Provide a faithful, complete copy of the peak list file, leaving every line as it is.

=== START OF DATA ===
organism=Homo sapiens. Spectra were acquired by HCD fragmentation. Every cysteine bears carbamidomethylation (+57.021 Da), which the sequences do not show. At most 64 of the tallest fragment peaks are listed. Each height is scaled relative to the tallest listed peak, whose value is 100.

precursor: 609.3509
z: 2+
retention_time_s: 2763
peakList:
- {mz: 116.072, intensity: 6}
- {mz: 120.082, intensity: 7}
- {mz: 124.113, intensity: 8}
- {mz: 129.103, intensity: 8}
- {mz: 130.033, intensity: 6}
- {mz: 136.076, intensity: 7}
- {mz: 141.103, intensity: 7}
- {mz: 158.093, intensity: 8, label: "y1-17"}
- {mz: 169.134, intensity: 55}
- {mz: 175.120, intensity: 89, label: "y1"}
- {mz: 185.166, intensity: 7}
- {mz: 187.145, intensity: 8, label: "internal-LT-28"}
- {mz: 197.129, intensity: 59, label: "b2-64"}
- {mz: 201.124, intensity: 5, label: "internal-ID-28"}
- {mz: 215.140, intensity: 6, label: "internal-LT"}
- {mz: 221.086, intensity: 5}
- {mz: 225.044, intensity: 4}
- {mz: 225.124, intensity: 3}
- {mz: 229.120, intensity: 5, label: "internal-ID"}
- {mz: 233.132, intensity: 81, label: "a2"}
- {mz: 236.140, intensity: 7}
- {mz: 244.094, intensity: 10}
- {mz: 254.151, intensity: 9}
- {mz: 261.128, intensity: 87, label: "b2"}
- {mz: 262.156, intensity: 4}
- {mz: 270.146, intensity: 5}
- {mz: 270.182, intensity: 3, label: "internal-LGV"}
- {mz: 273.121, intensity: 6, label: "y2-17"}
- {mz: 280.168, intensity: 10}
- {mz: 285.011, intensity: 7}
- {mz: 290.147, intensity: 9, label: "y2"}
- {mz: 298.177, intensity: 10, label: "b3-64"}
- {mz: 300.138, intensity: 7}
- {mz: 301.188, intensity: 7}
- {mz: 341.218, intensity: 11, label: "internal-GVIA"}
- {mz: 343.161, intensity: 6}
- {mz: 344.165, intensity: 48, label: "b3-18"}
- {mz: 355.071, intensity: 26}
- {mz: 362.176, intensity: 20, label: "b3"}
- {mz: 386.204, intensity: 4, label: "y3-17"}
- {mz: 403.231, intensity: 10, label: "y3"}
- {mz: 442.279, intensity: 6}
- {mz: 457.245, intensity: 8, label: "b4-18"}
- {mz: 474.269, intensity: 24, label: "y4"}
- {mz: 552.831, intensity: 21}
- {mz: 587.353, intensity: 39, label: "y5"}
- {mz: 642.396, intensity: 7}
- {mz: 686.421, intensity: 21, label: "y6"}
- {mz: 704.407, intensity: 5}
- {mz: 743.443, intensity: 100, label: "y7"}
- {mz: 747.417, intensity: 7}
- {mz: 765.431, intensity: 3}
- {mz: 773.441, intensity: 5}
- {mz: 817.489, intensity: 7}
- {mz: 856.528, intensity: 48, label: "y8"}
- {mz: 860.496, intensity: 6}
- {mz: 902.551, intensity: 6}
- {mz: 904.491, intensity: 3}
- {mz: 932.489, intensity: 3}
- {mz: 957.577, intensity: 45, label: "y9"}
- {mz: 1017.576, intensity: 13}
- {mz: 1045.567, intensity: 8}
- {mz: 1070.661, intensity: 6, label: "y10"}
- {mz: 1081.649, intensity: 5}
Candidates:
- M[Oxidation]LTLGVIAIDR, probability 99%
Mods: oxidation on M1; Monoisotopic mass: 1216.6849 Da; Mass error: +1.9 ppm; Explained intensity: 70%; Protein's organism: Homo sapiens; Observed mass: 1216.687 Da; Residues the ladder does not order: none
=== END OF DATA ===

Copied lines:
organism=Homo sapiens. Spectra were acquired by HCD fragmentation. Every cysteine bears carbamidomethylation (+57.021 Da), which the sequences do not show. At most 64 of the tallest fragment peaks are listed. Each height is scaled relative to the tallest listed peak, whose value is 100.

precursor: 609.3509
z: 2+
retention_time_s: 2763
peakList:
- {mz: 116.072, intensity: 6}
- {mz: 120.082, intensity: 7}
- {mz: 124.113, intensity: 8}
- {mz: 129.103, intensity: 8}
- {mz: 130.033, intensity: 6}
- {mz: 136.076, intensity: 7}
- {mz: 141.103, intensity: 7}
- {mz: 158.093, intensity: 8, label: "y1-17"}
- {mz: 169.134, intensity: 55}
- {mz: 175.120, intensity: 89, label: "y1"}
- {mz: 185.166, intensity: 7}
- {mz: 187.145, intensity: 8, label: "internal-LT-28"}
- {mz: 197.129, intensity: 59, label: "b2-64"}
- {mz: 201.124, intensity: 5, label: "internal-ID-28"}
- {mz: 215.140, intensity: 6, label: "internal-LT"}
- {mz: 221.086, intensity: 5}
- {mz: 225.044, intensity: 4}
- {mz: 225.124, intensity: 3}
- {mz: 229.120, intensity: 5, label: "internal-ID"}
- {mz: 233.132, intensity: 81, label: "a2"}
- {mz: 236.140, intensity: 7}
- {mz: 244.094, intensity: 10}
- {mz: 254.151, intensity: 9}
- {mz: 261.128, intensity: 87, label: "b2"}
- {mz: 262.156, intensity: 4}
- {mz: 270.146, intensity: 5}
- {mz: 270.182, intensity: 3, label: "internal-LGV"}
- {mz: 273.121, intensity: 6, label: "y2-17"}
- {mz: 280.168, intensity: 10}
- {mz: 285.011, intensity: 7}
- {mz: 290.147, intensity: 9, label: "y2"}
- {mz: 298.177, intensity: 10, label: "b3-64"}
- {mz: 300.138, intensity: 7}
- {mz: 301.188, intensity: 7}
- {mz: 341.218, intensity: 11, label: "internal-GVIA"}
- {mz: 343.161, intensity: 6}
- {mz: 344.165, intensity: 48, label: "b3-18"}
- {mz: 355.071, intensity: 26}
- {mz: 362.176, intensity: 20, label: "b3"}
- {mz: 386.204, intensity: 4, label: "y3-17"}
- {mz: 403.231, intensity: 10, label: "y3"}
- {mz: 442.279, intensity: 6}
- {mz: 457.245, intensity: 8, label: "b4-18"}
- {mz: 474.269, intensity: 24, label: "y4"}
- {mz: 552.831, intensity: 21}
- {mz: 587.353, intensity: 39, label: "y5"}
- {mz: 642.396, intensity: 7}
- {mz: 686.421, intensity: 21, label: "y6"}
- {mz: 704.407, intensity: 5}
- {mz: 743.443, intensity: 100, label: "y7"}
- {mz: 747.417, intensity: 7}
- {mz: 765.431, intensity: 3}
- {mz: 773.441, intensity: 5}
- {mz: 817.489, intensity: 7}
- {mz: 856.528, intensity: 48, label: "y8"}
- {mz: 860.496, intensity: 6}
- {mz: 902.551, intensity: 6}
- {mz: 904.491, intensity: 3}
- {mz: 932.489, intensity: 3}
- {mz: 957.577, intensity: 45, label: "y9"}
- {mz: 1017.576, intensity: 13}
- {mz: 1045.567, intensity: 8}
- {mz: 1070.661, intensity: 6, label: "y10"}
- {mz: 1081.649, intensity: 5}
Candidates:
- M[Oxidation]LTLGVIAIDR, probability 99%
Mods: oxidation on M1; Monoisotopic mass: 1216.6849 Da; Mass error: +1.9 ppm; Explained intensity: 70%; Protein's organism: Homo sapiens; Observed mass: 1216.687 Da; Residues the ladder does not order: none